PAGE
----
Phecda (Gamma Ursae Majoris), the 6th brightest star in Ursa Major and 85th brightest star in the night sky, marks out the lower left corner of the Big Dipper’s bowl. Along with most of the Dipper’s stars, Phecda is an inner member of the Ursa Major Moving Group, which is a relatively large group of stars (which may include Sirius) that share a common proper motion across the sky.
• Constellation: Ursa Major
• Coordinates: RA 11h 53m 49.84732s |Dec. +53° 41′ 41.1350″
• Distance: 83.2 light years
• Star Type: A0 Ve
• Mass: 2.94 sol
• Radius: 3.04 sol
• Apparent Magnitude: +2.438
• Luminosity: 65.255 sol
• Surface Temperature: 9,355K
• Rotational Velocity: 178 km/sec
• Age: ± 300 million years
• Other Designations: Phad, Phecda, Phekda, Phegda, Phekha, Phacd, Fekda, Gamma Ursae Majoris, 64 Ursae Majoris, BD+54 1475, FK5 447, GC 16268, HD 103287
Ursa Major and the 7 stars of its Big Dipper asterism are north circumpolar, making them visible the whole year round. Refer to the image above for the position of Phecda relative to the other stars in the Big Dipper.
Phecda has an Ae classification, with the “e” being an indication that the star is surrounded by a huge gas disc. It is also one of only 100 or so known Ae-type stars, all of which are rapid rotators. Phecda, for instance, spins with an equatorial rotational velocity of 178 km/sec compared to around 2 km/sec for the Sun.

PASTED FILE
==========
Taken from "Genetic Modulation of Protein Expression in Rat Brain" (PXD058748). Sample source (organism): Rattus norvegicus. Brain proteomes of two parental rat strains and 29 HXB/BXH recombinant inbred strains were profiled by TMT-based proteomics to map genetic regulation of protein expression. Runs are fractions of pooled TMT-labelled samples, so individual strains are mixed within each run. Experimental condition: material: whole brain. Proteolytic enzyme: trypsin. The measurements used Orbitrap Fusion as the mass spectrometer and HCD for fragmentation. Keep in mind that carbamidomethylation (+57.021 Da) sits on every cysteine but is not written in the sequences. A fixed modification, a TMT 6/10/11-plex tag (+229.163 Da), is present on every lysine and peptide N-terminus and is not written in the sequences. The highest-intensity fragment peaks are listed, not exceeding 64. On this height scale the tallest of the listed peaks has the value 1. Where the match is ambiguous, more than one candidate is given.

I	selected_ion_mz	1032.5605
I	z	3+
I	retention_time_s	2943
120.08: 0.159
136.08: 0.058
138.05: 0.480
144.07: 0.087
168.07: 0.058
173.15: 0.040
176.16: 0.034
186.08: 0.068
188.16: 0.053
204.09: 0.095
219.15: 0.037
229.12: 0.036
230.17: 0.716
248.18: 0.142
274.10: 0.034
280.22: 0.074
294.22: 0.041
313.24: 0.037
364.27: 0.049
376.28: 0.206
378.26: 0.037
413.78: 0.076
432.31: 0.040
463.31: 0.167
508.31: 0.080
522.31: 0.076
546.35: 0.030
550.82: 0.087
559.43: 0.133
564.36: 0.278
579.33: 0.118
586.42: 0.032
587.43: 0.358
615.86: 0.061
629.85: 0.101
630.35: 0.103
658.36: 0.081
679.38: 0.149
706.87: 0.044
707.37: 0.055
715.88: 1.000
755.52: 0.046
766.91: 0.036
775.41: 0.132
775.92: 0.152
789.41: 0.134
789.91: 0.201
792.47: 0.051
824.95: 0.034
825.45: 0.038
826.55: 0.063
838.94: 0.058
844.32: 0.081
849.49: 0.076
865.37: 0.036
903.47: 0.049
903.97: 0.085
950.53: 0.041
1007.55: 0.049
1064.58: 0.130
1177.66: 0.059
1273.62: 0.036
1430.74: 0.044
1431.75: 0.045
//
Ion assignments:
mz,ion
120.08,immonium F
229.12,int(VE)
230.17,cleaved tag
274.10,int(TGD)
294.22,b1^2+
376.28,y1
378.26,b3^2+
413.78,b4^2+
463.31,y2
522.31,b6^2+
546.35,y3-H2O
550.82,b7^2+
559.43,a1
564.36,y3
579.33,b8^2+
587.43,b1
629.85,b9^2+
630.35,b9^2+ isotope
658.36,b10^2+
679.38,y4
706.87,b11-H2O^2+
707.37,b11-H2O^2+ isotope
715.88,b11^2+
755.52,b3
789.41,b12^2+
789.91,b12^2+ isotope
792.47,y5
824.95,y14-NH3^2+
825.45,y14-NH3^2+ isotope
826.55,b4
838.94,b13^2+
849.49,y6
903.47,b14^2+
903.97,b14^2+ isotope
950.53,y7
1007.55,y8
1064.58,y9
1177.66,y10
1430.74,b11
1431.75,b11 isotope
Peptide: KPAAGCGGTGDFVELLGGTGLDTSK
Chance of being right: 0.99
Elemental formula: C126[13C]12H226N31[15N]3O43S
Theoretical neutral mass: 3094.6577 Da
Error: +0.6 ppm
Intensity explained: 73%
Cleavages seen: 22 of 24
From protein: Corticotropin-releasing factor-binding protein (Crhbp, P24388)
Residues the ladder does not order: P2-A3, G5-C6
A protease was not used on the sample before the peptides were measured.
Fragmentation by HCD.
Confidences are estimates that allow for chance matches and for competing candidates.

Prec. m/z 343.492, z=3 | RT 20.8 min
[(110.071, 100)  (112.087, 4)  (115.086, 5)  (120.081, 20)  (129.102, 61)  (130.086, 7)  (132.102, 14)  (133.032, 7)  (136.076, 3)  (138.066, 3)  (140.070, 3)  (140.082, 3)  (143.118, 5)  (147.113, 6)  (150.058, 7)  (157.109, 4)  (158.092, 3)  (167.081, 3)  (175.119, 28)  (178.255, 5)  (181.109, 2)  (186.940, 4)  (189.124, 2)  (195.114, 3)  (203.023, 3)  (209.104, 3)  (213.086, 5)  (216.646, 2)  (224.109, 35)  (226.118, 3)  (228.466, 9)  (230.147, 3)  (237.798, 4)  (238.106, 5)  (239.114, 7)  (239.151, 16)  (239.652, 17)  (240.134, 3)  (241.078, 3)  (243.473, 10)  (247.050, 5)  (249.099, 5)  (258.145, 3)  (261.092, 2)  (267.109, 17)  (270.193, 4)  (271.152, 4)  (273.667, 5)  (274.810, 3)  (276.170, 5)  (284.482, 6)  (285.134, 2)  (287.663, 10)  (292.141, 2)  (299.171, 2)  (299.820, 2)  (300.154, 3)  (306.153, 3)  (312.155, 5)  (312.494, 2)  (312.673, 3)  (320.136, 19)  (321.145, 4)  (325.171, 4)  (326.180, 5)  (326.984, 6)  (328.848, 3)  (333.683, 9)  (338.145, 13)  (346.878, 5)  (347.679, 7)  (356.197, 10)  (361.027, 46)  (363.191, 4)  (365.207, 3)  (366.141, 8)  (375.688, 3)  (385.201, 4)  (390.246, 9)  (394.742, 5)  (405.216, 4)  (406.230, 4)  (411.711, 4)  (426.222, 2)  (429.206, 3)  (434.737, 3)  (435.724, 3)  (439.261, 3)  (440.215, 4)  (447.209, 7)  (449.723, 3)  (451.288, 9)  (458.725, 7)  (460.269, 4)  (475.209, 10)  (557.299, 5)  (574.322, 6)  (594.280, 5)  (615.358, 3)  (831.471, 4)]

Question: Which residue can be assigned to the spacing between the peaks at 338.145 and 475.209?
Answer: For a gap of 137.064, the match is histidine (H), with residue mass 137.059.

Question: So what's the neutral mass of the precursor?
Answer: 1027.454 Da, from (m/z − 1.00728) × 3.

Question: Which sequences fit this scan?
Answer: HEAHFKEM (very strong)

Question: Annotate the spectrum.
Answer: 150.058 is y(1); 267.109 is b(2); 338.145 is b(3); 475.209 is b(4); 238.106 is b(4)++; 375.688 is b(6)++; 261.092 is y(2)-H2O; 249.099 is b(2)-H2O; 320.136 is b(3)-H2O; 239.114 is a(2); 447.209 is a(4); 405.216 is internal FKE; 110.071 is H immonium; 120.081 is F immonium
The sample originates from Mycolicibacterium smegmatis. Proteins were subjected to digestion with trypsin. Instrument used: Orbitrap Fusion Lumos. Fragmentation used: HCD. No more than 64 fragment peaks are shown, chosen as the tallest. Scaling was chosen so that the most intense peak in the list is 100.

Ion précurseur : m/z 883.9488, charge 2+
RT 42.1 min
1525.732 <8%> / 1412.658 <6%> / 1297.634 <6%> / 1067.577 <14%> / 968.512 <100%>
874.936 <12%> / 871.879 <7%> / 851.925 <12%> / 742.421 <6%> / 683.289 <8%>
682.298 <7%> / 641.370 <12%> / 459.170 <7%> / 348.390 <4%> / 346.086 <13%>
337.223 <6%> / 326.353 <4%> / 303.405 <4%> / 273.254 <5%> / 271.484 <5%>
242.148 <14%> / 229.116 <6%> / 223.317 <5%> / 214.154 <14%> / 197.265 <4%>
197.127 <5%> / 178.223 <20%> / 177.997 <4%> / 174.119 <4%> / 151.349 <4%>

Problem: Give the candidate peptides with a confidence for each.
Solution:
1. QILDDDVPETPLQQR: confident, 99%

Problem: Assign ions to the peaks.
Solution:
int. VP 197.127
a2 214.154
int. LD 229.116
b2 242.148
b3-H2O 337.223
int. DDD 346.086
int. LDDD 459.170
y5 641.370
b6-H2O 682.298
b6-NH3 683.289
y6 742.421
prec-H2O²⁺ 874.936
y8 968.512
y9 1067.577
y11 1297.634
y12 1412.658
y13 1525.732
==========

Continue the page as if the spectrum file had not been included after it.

In terms of its spectrum, Phecda is a white, so-called “colorless” star, which means that it has the same appearance when viewed optically, as it has in photographs. This effect is ascribed to the fact that Phecda is at the high end of the temperature range for A-class stars, which partially explains why Phecda behaves much like the much hotter B-class stars, which as a class, cools downwards from between 9,500K and 30,000K into the A-classification. As a rule, A-class stars do not exceed 9,500K.
Although Phecda is listed in several sources as an astrometric binary star, with the companion thought to be a K-class star that is about 80% as massive as the Sun, many investigators have failed to find the companion, and it is now believed that the original data, including an orbital period of about 2.5 years, is likely spurious, and the result of fluctuations in the emissions of the envelope of gas that surrounds the star.
The star’s traditional name, Phecda, is derived from the Arabic phrase, “fakhth al-dubb”, which means “thigh of the Bear”, presumably as a reference to the stars’ location in the figure of the much larger bear, as opposed to its position in the Big Dipper asterism.
In Chinese astronomy, Phecda and the stars Alpha Ursae Majoris, Beta Ursae Majoris, Delta Ursae Majoris, Epsilon Ursae Majoris, Zeta Ursae Majoris, and Eta Ursae Majoris all form part of an asterism known as Bei Dou, which translates into “Northern Dipper”. Due to its position in the asterism, Phecda is known in China as Bei Dou san, meaning “[the] Third Star of Northern Dipper”.